13. Montenegro ACD, Werneck GL, Kerr-Pontes LRS, Barreto ML, Feldemeier H. Spatial analysis of the distribution of leprosy in the state of Ceará, Northeast Brazil. Mem Inst Oswaldo Cruz. 2004;99(7):683-6. DOI:10.1590/S0074-02762004000700003        

14. Opromolla PA, Dalben I, Cardim M. Análise da distribuição espacial da hanseníase no Estado de São Paulo 1991-2002. Rev Bras Epidemiol. 2005;8(4):356-64. DOI:10.1590/S1415-790X2005000400001        

15. Paschoal VDA, Nardi SMT, Cury MRCO, Lombardi C, Virmond MCL, Silva RMDN et al. Criação de banco de dados para sustentação da pós-eliminação em hanseníase. Cienc Saude Coletiva. 2011;16(Supl 1):1201-10. DOI:10.1590/S1413-81232011000700052        

16. Rodrigues-Júnior AL, do Ó VT, Motti VG. Spatial and temporal study of leprosy in the State of São Paulo (Southern Brazil), 2004-2006. Rev Saude Publica. 2008;42(6):1012-20. DOI:10.1590/S0034-89102008000600006        

17. Sampaio SAP, Castro RM, Rivitti EA. Dermatologia básica. 3.ed. São Paulo: Artes Médicas; 1987.         

18. Veronesi R, editor. Doenças infecciosas e parasitárias. 8.ed. Rio de Janeiro: Guanabara Koogan; 1991.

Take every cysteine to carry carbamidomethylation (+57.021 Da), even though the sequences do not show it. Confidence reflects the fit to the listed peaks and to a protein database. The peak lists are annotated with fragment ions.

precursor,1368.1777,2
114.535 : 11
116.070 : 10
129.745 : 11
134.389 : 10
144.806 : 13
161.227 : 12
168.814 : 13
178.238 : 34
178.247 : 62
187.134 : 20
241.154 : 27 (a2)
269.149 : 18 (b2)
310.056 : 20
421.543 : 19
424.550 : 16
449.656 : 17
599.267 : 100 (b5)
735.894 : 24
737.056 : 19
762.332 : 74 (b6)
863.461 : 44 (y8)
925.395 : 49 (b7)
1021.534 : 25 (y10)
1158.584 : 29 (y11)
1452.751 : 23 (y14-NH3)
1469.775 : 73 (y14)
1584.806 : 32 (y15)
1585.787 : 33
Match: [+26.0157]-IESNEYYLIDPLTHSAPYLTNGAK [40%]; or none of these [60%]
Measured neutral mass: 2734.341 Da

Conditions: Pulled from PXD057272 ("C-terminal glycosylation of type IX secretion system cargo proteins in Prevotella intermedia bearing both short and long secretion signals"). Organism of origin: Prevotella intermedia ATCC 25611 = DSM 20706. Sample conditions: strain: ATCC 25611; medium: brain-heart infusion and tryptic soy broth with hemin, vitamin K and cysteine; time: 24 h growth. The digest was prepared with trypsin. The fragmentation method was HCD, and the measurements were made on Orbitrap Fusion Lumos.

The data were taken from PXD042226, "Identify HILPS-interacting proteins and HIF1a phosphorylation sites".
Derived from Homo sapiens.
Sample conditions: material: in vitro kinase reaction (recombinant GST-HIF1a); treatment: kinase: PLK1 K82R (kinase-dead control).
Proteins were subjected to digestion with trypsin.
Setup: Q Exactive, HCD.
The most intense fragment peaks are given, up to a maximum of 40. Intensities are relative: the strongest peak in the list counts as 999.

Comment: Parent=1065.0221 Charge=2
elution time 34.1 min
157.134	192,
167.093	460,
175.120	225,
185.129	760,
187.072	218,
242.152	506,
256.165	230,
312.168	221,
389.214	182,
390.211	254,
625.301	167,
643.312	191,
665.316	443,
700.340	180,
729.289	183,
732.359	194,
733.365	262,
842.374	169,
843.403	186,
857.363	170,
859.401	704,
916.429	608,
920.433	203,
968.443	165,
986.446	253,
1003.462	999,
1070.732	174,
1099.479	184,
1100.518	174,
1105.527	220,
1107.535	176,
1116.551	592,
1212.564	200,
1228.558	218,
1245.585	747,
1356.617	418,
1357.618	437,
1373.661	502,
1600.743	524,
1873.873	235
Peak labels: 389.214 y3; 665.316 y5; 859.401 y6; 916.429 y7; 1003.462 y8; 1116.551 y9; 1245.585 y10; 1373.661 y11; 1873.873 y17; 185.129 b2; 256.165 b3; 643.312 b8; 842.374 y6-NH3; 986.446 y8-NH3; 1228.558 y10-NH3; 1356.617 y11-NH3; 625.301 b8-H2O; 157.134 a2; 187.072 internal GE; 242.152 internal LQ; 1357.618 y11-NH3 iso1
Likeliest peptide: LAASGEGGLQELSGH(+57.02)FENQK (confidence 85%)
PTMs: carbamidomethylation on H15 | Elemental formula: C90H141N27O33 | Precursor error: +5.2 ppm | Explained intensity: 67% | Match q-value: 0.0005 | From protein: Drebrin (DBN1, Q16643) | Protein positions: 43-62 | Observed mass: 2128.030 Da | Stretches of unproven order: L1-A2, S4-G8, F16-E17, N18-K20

19. Virmond M. Papel das instituições de pesquisa e ensino em hanseníase no controle e prevenção de incapacidade e reabilitação. Hansen Int. 1999;24(1);32-7.         

20. Zimmerman DL, Fang X, Mazundar S, Rushton G. Modeling the probability distribution of positional errors incurred by residential address geocoding. Int J Health Geogr. 2007;6(1):1-16. DOI:10.1186/1476-072X-6-1        



Francisco Chiaravalloti-Neto
Faculdade de Saúde Pública da USP
Av. Dr. Arnaldo, 715
01246-904 São Paulo, SP, Brasil

Received: 2/15/2011
Approved: 7/26/2011



The authors declare no conflict of interests.
a WHO Weekly epidemiological record. Geneva: WHO. 2008 [cited 2009 Sep 30]; 83(33):293-300. Available from:
b Ministério da Saúde do Brasil (BR), Secretaria de Vigilância Sanitária, Departamento de Vigilância Epidemiológica, Programa Nacional de Eliminação da Hanseníase. Plano Nacional de eliminação da hanseníase em nível municipal 2006-2010, Brasília (DF); 2006.
c Mencaroni DA. Análise espacial da endemia hansênica no município de Fernandópolis, SP [doctorate thesis]. Ribeirão Preto: Universidade de São Paulo, Escola de Enfermagem de Ribeirão Preto; 2003.
d Fundação Instituto Brasileiro de Geografia e Estatística. Base de informações por setor censitário para o município de São José do Rio Preto [CD ROM]. Rio de Janeiro; 2002.
e Pinheiro RS. Estudos sobre variações no uso de serviços de saúde: abordagens metodológicas e a utilização de grandes bases de dados nacionais [doctorate thesis]. Rio de Janeiro: Fundação Oswaldo Cruz, Escola Nacional de Saúde Pública; 1999.
f Ministério da Saúde (BR). Guia para o controle da hanseníase. Brasília (DF): Departamento de Atenção Básica, Secretaria de Políticas de Saúde; 2002.

Faculdade de Saúde Pública da Universidade de São Paulo São Paulo - SP - Brazil